Last week's New York Times Magazine had an in depth piece about the evolution and historical context of the Occupy protests in Oakland, the "Capital of Anti-Capitalism." Jonathan Mahler interviewed a local Occupy Oakland leader, the commercially successful rapper Boots Riley, who gives us this choice quote:
"I'm not afraid to call myself a Communist," the rapper and activist Boots Riley told me one morning last spring in the kitchen of his weather-beaten yellow Victorian house in Oakland's Lower Bottoms section. "I think some people call themselves everything but, because they don't want to associate themselves with the failures and mistakes that other folks who have called themselves Communists have made. But Christians don't stop calling themselves Christians just because some other Christians made some mistakes."
Communism, it's just like Christianity! Except for the part where you transform the State into a dictatorship of the proletariat. Theocrats in this country, of course, are rightly dismissed. The CEO of Chick-Fil-A can't even give an interview about positions he's held for decades without mass hysteria and naked attempts at intimidation by local leaders. Perhaps its time to treat Marxists the same way?
In case it wasn't clear Riley is anti-capitalist, from the article again:
Riley's politics are extreme. He doesn't want to see capitalism reformed; he wants to see it toppled. "We need a system that's not based on profit, but that's based on helping people, that's based on some sort of mutual control of resources," he says.
Mahler follows Riley to an auction of foreclosed properties, where one investor is shouted down as a "scum bag." No reference in the entire article, however, as to how Riley might be using the capital he's earned as a recording artist to acquire resources for the purposes of "helping people."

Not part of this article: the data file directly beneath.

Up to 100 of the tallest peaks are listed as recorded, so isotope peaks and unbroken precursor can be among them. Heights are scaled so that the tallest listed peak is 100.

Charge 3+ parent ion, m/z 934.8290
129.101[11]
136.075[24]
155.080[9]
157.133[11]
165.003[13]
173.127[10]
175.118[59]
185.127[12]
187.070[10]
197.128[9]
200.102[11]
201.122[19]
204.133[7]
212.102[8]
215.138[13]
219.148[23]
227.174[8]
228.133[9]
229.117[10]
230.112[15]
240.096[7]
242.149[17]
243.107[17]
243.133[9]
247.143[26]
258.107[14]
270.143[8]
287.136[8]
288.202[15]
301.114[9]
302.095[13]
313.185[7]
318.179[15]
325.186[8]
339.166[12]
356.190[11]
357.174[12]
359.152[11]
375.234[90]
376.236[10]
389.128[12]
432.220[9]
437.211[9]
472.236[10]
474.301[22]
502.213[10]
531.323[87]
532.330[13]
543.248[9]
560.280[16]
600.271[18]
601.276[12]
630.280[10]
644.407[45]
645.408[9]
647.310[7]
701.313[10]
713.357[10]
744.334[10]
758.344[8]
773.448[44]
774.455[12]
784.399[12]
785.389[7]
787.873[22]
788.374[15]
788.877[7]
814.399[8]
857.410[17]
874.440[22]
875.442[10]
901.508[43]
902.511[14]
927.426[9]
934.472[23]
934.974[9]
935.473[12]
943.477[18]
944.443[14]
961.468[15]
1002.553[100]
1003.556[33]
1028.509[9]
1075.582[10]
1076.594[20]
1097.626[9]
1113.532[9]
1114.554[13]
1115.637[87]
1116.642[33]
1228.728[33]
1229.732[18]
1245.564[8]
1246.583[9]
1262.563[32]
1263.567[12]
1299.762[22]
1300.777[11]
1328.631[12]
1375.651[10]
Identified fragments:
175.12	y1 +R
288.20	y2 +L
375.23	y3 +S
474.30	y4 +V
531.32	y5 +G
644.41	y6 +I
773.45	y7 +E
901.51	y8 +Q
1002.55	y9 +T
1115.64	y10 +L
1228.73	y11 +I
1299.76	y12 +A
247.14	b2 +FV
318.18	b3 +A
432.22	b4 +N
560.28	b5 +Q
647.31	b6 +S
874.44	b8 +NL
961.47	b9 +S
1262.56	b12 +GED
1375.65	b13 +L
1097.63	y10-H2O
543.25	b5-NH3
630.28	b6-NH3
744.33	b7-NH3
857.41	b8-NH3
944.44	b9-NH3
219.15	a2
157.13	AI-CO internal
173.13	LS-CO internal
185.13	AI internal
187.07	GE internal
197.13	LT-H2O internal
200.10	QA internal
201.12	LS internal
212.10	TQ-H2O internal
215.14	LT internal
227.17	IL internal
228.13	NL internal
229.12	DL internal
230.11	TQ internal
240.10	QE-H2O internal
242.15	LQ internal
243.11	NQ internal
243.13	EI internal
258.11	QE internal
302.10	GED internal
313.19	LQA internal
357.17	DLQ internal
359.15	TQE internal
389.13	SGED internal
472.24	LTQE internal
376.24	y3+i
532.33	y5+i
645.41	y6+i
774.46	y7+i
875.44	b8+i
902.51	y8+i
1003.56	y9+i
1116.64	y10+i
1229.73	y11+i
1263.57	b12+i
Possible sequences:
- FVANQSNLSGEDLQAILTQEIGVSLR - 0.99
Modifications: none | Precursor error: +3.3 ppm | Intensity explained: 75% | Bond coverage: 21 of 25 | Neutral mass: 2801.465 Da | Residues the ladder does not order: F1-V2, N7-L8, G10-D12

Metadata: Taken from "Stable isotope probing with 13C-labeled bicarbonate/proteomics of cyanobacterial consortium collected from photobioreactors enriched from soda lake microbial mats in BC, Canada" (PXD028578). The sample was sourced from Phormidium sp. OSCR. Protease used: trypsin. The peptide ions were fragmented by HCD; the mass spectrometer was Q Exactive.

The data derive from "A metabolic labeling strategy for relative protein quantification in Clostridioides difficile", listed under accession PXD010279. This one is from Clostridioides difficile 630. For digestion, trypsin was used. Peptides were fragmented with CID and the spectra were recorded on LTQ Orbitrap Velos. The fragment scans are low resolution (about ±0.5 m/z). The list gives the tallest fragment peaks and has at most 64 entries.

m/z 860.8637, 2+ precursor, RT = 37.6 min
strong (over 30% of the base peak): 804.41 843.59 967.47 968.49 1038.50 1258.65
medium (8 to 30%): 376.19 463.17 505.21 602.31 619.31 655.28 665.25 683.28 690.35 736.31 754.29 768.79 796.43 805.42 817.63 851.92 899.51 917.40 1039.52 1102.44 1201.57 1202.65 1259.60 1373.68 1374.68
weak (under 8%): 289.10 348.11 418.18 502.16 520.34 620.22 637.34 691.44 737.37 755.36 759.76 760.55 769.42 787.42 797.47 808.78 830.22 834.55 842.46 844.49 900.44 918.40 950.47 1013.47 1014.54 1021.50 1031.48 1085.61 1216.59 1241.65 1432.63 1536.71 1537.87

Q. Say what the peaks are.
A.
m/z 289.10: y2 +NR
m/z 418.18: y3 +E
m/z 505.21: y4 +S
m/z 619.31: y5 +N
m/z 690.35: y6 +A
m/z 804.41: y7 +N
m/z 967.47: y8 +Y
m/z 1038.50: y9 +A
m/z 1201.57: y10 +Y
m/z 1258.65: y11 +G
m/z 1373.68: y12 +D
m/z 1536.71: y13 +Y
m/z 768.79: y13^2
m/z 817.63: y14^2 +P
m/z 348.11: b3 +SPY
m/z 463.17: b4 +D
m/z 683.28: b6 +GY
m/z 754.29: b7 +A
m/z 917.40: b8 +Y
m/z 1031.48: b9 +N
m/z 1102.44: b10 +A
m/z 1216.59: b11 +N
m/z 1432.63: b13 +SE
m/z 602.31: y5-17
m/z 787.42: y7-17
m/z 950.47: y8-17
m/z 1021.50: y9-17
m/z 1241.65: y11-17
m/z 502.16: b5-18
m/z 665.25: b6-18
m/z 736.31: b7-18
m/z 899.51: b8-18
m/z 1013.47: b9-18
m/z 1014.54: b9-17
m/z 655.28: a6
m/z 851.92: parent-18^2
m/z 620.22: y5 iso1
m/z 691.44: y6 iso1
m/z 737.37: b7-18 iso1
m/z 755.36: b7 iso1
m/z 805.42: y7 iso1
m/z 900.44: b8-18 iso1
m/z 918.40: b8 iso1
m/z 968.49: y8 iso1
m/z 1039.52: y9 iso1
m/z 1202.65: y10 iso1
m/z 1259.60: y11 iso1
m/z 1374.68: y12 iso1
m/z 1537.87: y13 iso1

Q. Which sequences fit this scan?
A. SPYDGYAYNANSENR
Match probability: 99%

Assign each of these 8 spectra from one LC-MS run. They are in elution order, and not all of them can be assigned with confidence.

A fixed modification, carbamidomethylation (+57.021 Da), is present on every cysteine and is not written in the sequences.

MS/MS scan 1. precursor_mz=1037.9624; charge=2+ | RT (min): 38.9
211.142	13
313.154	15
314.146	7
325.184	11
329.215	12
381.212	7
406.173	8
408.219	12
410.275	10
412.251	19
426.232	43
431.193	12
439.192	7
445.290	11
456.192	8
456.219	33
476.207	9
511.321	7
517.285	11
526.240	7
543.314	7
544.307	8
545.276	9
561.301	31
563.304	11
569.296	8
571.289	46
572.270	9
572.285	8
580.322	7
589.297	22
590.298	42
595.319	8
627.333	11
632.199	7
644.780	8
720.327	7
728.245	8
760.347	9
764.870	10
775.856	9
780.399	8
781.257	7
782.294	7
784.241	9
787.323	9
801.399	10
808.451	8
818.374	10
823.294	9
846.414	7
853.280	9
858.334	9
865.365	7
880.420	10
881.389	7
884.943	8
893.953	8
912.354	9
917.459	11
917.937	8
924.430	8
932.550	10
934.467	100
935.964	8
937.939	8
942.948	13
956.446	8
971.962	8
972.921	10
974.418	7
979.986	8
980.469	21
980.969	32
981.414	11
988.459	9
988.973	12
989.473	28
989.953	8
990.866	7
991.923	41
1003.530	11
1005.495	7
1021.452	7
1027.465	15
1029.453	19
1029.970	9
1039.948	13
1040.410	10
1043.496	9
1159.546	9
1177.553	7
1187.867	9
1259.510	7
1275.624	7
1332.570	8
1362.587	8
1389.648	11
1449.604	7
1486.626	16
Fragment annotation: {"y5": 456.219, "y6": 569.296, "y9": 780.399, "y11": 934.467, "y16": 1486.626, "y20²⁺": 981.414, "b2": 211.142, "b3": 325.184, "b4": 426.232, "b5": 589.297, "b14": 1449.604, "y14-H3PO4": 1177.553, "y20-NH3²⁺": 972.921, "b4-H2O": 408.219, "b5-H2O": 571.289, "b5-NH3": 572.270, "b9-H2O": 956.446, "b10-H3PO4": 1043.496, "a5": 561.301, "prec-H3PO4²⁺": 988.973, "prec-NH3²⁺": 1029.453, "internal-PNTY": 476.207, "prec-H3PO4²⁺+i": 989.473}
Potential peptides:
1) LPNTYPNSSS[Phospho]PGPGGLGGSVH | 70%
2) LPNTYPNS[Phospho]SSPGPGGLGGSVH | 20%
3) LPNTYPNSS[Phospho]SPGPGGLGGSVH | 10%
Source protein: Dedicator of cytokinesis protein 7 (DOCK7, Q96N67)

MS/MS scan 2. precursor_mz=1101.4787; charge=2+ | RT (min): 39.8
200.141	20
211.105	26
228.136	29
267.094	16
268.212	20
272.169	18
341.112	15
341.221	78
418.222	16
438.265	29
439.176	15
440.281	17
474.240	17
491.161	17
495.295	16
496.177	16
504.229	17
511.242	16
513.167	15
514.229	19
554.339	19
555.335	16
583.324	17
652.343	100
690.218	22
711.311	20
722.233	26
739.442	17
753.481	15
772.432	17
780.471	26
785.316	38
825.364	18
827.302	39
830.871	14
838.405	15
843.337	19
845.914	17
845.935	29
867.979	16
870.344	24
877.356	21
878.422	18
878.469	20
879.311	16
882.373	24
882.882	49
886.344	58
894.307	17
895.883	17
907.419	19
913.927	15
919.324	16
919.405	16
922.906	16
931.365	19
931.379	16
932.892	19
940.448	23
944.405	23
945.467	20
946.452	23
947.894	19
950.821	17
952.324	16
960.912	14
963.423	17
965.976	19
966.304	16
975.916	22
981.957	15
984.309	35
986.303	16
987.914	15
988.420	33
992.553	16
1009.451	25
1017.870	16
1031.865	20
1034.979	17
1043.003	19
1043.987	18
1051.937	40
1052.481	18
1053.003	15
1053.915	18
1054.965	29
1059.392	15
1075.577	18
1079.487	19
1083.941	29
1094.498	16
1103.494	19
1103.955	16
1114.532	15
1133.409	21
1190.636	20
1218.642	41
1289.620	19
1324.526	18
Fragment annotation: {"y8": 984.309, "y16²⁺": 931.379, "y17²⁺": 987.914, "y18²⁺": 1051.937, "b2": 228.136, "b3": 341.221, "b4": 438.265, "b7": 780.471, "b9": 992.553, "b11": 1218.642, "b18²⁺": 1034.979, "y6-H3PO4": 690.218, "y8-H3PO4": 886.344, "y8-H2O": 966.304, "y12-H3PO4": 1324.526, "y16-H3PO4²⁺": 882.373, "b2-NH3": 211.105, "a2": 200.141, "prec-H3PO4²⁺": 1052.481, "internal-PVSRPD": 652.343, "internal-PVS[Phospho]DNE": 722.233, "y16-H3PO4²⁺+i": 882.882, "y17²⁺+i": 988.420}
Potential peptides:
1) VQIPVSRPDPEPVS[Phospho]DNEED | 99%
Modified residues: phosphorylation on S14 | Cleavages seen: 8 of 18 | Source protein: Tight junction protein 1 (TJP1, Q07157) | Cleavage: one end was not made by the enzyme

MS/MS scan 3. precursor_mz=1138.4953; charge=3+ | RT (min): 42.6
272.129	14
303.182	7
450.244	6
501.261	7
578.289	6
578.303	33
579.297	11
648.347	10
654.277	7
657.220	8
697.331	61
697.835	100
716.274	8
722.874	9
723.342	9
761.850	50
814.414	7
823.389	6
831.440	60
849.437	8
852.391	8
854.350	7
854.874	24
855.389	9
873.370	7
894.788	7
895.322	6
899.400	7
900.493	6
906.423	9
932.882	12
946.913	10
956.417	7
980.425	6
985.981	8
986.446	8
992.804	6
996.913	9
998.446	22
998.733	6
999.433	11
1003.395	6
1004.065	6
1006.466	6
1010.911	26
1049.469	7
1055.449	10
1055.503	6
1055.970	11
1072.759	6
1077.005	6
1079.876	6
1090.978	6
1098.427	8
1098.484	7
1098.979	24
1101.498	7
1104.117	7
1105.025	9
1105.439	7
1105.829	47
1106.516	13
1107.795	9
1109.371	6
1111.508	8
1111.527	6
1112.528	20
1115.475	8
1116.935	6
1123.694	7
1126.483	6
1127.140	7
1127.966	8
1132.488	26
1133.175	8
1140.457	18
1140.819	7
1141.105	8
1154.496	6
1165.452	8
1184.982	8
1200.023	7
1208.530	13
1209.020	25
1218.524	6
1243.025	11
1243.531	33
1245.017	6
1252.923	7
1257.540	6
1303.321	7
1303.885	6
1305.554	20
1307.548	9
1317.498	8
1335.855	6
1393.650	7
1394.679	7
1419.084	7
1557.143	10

How might a system that's based on helping people look? Who knows, maybe a system where people who have stuff are matched up to people who need stuff at a mutually beneficial price point? Though Boots Riley managed to carve a career out for himself in the recording business, he fails to see, or is willfully ignorant of, the market forces that helped him succeed. He can make music and make a living making music because there are people out there willing to buy the music; thus his productive efforts are matched to a need or desire, and nothing is wasted. I could record fart noises, but probably wouldn't have as much success. And we're all the better for it: the free market regulates society's desires and needs in a way no central planner could, because participants in a free market, in aggregate, have more information than any central planner could, and cannot marshal force the way government can to distort the market in destructive ways.
The entire profile is worth a read; described as an "insurrectionist movement" by the author, Occupy Oakland's primary enemy is local government even as the emulation of government through the desire to confiscate property and use violence is one of its primary goals. Oakland's story is full of contradictions.